Dr Joel Crotty and Dr Julie Waters have had articles published in a special issue of Transcultural Studies on the theme, ‘Socialist Realism and Nationalism in Music, Literature, Film and Public Discourse: The Transcultural Dimension’.
The articles are:
Joel Crotty, ‘Beyond the Sneer: Revisiting Musical Socialist Realism’
Julie Waters, ‘The influence of Christopher Caudwell on Alan Bush’s early response to socialist realism’
Transcultural Studies can be found online at http://www.transculturalstudies.com/
Dr Gay Breyley publishes new article on Asian diasporas in Australia
Dr Gay Breyley, recipient of an Australian Research Council Discovery Early Career Researcher Award (DECRA), has recently published ‘Dance, Dreams and Defiance: Asian Diasporic Music Cultures in Australia’ in the Journal of Intercultural Studies: www.tandfonline.com/eprint/m6by8i4Gy8fapxddH7q2/full
This year Dr Breyley is undertaking fieldwork with migrants from Iran to North America, especially Los Angeles, where the ‘Iranian’ or Persian-language commercial pop music industry has thrived since Iran’s 1979 revolution. She is giving a paper at the Celebrity Studies conference ( celebritystudiesconference.com ) in June.
Dr Paul Watt re-appointed Editor of the Royal Musical Association Research Chronicle
Dr Paul Watt has been appointed Editor of the RMA Research Chronicle for a further three years. The RMA Research Chronicle’s aim is to provide an avenue of publication for articles that make extensive use of apparatus such as indexes, catalogues, inventories and calendars relating to particular musicians, institutions, collections or archives.
Musicology honours student, Ian Parsons, directs performance of a rarely heard work, Cornelius Cardew’s Treatise
On 27 May 2014, 14 musicians came together at Melbourne’s Make It Up Club to perform excerpts from Cornelius Cardew’s epic 193-page score, Treatise (1963–1967), a work of complex graphic notation, inspired by Ludwig Wittgenstein’s Tractatus Logico-Philosophicus and for which the composer provided no interpretative instructions.
Directed by Ian Parsons, the performance had been planned over several months, during which time a different page of the score was randomly assigned to each player who then took responsibility for leading the interpretation of that particular page.
While each page was individually interpreted, this was done within some very broad parameters set for the whole group as well as more particular sonic ‘flavours’ for each of the three performance sub-groups into which the larger group was divided. The process, and ultimately the performance, was a fascinating experience of collective interpretation as well a bringing together of both planned and improvised approaches to musical performance, all in a piece of experimental music that continues to challenge and inspire vigorous debates, and passionate interest, amongst musicians half a century after its composition.
Dr Jonathan McIntosh publishes book chapter on musical tourism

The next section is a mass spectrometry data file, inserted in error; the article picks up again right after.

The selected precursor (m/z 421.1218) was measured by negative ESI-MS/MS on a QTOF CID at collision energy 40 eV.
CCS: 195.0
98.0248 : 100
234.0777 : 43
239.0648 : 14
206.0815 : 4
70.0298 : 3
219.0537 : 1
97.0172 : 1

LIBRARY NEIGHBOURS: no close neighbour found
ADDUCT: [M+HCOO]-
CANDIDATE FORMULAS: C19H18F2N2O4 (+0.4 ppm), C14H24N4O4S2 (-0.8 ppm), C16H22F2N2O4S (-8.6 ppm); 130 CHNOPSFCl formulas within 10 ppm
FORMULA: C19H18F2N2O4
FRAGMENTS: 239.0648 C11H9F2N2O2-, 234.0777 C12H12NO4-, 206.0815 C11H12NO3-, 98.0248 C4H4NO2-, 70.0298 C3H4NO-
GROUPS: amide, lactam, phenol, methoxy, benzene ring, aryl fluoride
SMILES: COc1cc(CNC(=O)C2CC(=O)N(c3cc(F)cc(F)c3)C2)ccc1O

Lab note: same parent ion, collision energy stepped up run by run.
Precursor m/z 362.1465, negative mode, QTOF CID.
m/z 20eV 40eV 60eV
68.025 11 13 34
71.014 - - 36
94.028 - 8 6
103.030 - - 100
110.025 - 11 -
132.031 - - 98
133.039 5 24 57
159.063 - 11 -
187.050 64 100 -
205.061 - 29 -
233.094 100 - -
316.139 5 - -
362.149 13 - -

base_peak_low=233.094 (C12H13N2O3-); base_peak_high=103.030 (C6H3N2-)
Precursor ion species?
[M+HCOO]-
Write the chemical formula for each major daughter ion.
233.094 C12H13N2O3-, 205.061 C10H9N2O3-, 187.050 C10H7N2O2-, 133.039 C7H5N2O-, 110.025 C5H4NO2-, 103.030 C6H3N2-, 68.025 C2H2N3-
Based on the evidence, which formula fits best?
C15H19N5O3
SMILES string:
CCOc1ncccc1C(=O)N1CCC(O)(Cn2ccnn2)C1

Dr Jonathan McIntosh has recently had a chapter published in a book entitled The Globalization of Musics in Transit: Music, Migration and Tourismedited by Simone Krüger and Ruxandra Trandafoiu and published by Routledge.
Dr McIntosh’s chapter is entitled ‘Negotiating Musical Boundaries and Frontiers: Tourism, Child Performers, and the Tourist-Ethnographer in Bali, Indonesia.’
From the publisher’s website:
This book traces the particularities of music migration and tourism in different global settings, and provides current, even new perspectives for ethnomusicological research on globalizing musics in transit. The dual focus on tourism and migration is central to debates on globalization, and their examination—separately or combined—offers a useful lens on many key questions about where globalization is taking us: questions about identity and heritage, commoditization, historical and cultural representation, hybridity, authenticity and ownership, neoliberalism, inequality, diasporization, the relocation of allegiances, and more. Moreover, for the first time, these two key phenomena—tourism and migration—are studied conjointly, as well as interdisciplinary, in order to derive both parallels and contrasts. While taking diverse perspectives in embracing the contemporary musical landscape, the collection offers a range of research methods and theoretical approaches from ethnomusicology, anthropology, cultural geography, sociology, popular music studies, and media and communication. In so doing, Musics in Transit provides a rich exemplification of the ways that all forms of musical culture are becoming transnational under post-global conditions, sustained by both global markets and musics in transit, and to which both tourists and diasporic cosmopolitans make an important contribution.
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In the past decade, a growing literature has emerged on the phenomena of sound and body movement in relation to the human emotions and senses.
During semester, seminars are given by staff, postgraduate students and visiting scholars. All seminars are held in the Elizabeth Burchill Room, E561, Menzies Building.